The flooding came shortly after key Chinese cities warned that homes and factories face new power outages as historic demand and supply shortages strain energy grids. Eleven provinces including eastern manufacturing hubs and landlocked central China reported record demand and peak-load surges last week, amid hot weather.

Heavy rain had already forced Henan last week to start banning exports of its coal supply to other areas, amid concern over energy supplies.

(This story has not been edited by NDTV staff and is auto-generated from a syndicated feed.)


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Hyderabad: Uncontrolled urbanisation triggering more | Sidnaz Blog


HYDERABAD: The city has grown 16.5% in the last 20 years, but this rapid urbanisation has resulted in a changed topography that fails to bear the onslaught of even small monsoon rains, causing flooding and misery. A research study, based on satellite data from 2000 to 2020, reveals there was uncontrolled urbanisation, leading to higher flood volumes and more flooding episodes.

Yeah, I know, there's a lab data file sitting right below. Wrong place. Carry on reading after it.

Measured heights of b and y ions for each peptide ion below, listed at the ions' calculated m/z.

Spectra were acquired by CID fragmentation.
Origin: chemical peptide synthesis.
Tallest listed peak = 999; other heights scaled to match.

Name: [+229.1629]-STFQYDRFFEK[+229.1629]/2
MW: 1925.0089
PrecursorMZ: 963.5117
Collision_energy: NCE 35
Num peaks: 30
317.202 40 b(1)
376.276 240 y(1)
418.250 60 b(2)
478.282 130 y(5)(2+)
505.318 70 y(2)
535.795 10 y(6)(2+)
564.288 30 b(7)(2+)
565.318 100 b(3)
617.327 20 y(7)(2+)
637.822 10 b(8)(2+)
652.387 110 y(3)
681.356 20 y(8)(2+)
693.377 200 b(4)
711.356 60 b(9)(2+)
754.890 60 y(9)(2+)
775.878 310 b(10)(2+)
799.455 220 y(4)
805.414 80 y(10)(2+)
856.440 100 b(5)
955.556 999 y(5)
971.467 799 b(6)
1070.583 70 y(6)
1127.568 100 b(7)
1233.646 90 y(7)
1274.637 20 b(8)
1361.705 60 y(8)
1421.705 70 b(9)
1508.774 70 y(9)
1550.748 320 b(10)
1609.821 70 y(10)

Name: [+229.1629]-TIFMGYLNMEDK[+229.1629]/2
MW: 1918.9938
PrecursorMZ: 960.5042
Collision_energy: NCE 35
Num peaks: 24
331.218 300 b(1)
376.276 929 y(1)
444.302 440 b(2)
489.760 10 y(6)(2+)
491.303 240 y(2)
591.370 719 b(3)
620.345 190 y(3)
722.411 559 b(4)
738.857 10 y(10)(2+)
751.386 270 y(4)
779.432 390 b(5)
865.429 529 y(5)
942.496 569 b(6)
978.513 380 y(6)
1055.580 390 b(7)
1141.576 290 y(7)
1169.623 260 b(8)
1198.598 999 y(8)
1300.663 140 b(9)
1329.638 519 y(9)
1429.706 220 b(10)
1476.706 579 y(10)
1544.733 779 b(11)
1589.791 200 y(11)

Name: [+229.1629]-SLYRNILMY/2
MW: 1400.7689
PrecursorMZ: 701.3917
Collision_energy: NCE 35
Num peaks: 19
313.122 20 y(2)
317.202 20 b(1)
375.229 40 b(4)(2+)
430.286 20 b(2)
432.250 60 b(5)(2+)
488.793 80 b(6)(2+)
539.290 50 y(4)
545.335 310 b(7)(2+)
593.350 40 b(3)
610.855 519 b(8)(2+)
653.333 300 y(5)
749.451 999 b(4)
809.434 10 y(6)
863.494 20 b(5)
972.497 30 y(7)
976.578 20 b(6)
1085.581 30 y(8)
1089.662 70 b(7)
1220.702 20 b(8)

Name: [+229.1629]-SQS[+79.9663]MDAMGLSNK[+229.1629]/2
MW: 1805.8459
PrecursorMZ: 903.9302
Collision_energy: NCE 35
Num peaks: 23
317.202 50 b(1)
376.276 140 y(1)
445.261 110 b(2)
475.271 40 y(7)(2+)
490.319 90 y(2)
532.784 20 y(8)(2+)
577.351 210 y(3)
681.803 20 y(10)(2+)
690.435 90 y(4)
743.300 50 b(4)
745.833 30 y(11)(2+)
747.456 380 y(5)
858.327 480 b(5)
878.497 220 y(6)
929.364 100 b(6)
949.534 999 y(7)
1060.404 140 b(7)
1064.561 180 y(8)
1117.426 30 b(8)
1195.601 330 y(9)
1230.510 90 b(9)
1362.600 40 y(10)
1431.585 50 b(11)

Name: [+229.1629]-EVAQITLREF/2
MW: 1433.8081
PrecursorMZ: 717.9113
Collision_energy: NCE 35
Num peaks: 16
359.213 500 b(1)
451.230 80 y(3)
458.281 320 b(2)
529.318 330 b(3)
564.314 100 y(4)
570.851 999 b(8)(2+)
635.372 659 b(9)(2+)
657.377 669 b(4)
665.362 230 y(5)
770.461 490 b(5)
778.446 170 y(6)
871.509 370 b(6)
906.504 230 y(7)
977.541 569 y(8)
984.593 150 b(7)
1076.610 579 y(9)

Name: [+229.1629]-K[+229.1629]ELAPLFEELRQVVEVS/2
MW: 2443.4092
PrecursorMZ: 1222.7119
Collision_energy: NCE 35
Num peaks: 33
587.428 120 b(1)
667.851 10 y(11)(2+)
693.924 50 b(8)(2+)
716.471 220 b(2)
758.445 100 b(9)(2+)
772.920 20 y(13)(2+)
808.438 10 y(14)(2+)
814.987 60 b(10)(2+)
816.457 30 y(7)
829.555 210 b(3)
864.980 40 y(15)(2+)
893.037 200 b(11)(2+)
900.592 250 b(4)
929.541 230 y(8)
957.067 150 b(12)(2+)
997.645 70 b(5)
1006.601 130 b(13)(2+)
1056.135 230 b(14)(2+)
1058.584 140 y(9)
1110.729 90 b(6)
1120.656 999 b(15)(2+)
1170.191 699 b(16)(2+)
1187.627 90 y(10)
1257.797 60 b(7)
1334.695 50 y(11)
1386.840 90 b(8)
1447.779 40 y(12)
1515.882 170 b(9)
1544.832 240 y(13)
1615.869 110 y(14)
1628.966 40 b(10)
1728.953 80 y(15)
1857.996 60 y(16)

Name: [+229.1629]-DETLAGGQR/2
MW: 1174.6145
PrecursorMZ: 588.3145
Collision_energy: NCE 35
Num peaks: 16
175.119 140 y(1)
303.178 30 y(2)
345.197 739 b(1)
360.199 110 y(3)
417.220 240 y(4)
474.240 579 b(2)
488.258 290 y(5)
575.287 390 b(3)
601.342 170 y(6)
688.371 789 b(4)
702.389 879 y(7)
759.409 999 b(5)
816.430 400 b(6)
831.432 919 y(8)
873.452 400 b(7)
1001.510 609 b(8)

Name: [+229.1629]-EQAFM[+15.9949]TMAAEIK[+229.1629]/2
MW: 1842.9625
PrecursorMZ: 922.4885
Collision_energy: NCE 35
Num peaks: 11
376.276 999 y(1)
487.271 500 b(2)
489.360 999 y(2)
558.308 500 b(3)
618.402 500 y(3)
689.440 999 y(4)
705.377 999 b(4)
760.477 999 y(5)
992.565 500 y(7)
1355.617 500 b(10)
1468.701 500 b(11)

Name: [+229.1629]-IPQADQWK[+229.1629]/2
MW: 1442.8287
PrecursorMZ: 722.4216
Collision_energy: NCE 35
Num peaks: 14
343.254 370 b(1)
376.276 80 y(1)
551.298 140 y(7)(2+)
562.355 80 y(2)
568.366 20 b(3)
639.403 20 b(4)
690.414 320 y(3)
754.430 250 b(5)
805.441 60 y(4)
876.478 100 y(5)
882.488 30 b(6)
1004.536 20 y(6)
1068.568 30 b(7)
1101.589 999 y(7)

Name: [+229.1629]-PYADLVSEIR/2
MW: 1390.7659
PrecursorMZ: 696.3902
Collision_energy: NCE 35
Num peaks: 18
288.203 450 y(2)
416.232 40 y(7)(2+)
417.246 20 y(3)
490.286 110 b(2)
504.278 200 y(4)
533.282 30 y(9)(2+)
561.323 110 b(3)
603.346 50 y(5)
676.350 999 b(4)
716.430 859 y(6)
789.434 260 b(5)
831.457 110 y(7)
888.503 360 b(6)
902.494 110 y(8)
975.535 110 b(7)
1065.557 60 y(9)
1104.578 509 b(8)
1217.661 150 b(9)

The study was conducted by researchers from National Institute of Technology (NIT), Warangal, comparing two major episodes of urban flooding — August 2000 and October 2020 — in Hyderabad . The risk between 2000 and 2020 flood events went up by 50%.
According to the study, rapid unplanned urbanization, ignoring the regional and local hydrological landscape has aggravated the flooding severity. “Uncontrolled urbanization (16.5% increase) over the last two decades have substantially influenced the urban hydrology, producing higher flood volumes for comparatively small rainfall event,” the study said, emphasising the need for “regulating urbanization, providing enhanced drain capacity, rejuvenating the water bodies and streams” to check and reduce the spatial flooding extent.